Ontario Regional Chief Isadore Day says this year’s Annual Little NHL tournament, which has a record-breaking 195 teams registered, creates community and builds unity among Ontario First Nation communities. It also injects over $18 million into the local economy, which demonstrates the purchasing power of both Indigenous families and the tournament itself.
“What has become an annual March Break tradition in the First Nation hockey world is now underway in Mississauga, the 45th edition of the Little Native Hockey League Tournament,” said Ontario Regional Chief Isadore Day. “There are a record number of teams this year which means there will be that much more excitement for the players, parents, and families who have been planning for months to participate.”
The theme of the 45th Annual Little NHL honours 45 Years of Fan Appreciation and hosted a banquet honouring inductees into the LNHL Hall of Fame on Saturday. Little NHL, will also honour the memory of the late Ember Wynne with a memorial trophy sponsored by Toronto Tourism which will be dedicated to the girls division.
The 45th Annual Little Native Hockey League tournament kicked off Sunday night with opening ceremonies at the rink and continues until Thursday. On Saturday night the Hall of Fame Banquet took place emceed by Anishinabek Grand Council Chief Patrick Madahbee with a key note address from NHL legend Ted Nolan. Grand Council Chief Mahdabee is a founding member who has participated in every single tournament and is this year’s honourary co-chair.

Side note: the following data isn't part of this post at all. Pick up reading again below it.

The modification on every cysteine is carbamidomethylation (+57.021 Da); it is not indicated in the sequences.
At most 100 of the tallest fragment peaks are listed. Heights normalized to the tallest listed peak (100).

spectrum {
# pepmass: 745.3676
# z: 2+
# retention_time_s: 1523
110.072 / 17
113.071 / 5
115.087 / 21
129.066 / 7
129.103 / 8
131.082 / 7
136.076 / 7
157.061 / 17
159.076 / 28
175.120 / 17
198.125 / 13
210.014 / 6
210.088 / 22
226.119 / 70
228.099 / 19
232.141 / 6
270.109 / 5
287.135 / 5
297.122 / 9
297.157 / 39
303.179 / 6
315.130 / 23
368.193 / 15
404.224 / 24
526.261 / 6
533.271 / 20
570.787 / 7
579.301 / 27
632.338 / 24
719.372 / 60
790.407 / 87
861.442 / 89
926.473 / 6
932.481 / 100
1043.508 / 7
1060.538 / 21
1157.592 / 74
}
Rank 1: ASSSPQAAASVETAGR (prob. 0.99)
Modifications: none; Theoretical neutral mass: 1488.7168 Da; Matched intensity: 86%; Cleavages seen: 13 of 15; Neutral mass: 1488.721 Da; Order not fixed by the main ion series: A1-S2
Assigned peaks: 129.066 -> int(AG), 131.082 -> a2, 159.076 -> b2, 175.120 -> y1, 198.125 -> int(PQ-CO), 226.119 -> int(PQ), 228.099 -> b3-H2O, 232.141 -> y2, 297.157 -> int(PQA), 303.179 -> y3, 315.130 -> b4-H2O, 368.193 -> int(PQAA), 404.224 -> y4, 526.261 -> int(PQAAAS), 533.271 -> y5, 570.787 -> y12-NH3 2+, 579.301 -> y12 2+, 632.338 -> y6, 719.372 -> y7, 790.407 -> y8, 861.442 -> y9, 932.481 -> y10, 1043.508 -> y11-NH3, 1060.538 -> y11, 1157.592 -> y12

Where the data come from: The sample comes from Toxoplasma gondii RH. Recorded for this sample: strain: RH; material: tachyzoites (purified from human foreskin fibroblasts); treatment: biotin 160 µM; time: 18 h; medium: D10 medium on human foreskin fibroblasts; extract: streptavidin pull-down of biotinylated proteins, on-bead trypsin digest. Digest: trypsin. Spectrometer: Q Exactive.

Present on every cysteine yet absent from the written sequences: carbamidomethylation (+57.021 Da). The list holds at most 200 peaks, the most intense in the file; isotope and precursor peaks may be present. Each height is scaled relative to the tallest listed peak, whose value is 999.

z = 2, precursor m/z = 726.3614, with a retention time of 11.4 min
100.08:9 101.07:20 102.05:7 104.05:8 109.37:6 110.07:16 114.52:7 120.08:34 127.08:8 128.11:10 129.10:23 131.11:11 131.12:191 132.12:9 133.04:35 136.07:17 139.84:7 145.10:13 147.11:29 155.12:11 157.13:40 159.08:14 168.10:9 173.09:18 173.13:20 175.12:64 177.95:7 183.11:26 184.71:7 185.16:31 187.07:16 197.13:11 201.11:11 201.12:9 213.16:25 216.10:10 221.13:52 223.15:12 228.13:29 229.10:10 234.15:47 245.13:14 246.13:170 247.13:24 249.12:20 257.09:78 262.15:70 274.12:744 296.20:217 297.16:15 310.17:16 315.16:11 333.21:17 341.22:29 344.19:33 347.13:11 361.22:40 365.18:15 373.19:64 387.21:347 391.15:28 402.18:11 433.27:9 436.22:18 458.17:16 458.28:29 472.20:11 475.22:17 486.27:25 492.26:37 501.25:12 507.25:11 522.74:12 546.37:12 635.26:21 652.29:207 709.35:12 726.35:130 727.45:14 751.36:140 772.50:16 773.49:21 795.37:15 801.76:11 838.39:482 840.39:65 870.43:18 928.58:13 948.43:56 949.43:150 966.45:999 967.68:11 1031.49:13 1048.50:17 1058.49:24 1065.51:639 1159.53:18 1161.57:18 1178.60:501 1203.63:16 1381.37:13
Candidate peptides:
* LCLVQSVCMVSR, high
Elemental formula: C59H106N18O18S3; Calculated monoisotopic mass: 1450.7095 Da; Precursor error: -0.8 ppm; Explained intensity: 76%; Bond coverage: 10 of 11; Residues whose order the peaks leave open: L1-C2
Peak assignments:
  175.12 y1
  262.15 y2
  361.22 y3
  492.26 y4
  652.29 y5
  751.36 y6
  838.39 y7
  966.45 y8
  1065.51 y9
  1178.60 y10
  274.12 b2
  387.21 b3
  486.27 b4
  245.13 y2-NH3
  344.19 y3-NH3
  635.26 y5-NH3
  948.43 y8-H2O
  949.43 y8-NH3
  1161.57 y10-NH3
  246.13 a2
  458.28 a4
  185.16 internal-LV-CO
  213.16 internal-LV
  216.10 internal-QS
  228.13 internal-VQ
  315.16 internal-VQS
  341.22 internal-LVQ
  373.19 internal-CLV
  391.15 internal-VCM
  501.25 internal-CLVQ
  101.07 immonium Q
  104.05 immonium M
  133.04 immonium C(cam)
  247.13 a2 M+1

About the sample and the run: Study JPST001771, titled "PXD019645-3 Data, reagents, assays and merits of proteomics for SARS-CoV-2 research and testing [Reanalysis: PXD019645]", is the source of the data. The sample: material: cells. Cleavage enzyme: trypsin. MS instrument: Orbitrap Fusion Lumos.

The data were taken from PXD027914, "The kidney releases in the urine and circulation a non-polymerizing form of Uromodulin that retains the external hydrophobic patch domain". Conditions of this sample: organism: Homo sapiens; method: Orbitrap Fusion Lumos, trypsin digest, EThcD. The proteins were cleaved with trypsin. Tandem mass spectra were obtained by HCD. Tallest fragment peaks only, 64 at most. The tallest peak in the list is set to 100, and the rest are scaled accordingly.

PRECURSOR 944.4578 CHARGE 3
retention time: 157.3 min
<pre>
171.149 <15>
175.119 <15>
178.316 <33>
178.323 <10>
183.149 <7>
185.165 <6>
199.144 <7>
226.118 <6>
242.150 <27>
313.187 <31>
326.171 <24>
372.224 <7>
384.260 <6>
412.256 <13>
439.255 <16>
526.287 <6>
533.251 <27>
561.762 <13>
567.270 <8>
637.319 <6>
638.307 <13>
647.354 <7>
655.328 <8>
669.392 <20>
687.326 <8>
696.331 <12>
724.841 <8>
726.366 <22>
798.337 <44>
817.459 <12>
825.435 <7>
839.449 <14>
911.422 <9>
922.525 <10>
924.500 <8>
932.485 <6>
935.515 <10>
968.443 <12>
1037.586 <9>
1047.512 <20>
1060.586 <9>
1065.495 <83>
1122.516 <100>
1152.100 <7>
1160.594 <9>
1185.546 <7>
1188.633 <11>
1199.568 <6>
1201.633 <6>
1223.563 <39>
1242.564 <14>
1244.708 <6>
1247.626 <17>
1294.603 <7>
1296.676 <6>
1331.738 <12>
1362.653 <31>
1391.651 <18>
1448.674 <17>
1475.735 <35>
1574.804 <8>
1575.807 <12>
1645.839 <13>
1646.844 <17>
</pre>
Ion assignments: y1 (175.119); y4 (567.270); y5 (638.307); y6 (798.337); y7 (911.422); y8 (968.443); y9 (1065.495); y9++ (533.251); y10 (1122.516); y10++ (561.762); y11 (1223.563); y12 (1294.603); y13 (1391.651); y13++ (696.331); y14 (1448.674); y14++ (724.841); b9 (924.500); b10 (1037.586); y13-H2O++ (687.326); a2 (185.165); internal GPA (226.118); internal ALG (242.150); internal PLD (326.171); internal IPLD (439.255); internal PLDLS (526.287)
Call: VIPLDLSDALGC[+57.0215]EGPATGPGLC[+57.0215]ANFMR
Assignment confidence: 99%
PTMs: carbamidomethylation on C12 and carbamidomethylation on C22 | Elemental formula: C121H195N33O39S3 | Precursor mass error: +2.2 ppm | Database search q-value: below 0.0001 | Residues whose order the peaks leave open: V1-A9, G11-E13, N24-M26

“It takes a monumental effort for parents, family and the First Nations to get their players to the tournament and they are the best fans ever,” said Grand Council Chief Patrick Madahbee. “Thank you for 45 fabulous years coming to the LNHL.”
Saturday’s banquet honoured individuals and sponsors who have been instrumental in building the Little NHL into what is today, from past and present executive members, community level advocates and sponsors to all the tireless volunteers.
The tournament started out as a 17-team affair in Manitoulin Island more in 1971 and this year’s installment welcomes 195 teams from all over Ontario for five days in Mississauga utilizing over 10 ice surfaces and approximately 40 hotels generating approximately $18 million into the local economy, according to organizers.
“The LNHL was founded on the pillars of respect, education, citizenship and sportsmanship. It’s hard to believe that 45 years later, the players in that first tournament are now parents and grandparents of some of this year’s participants. They have passed along the torch to a new generation of athletes who will become future leaders,” said Ontario Regional Chief Day.
[author]The Chiefs of Ontario is a political forum and a secretariat for collective decision making, action, and advocacy for the 133 First Nation communities located within the boundaries of the province of Ontario, Canada. Follow Chiefs of Ontario on Facebook or Twitter @ChiefsOfOntario.[/author]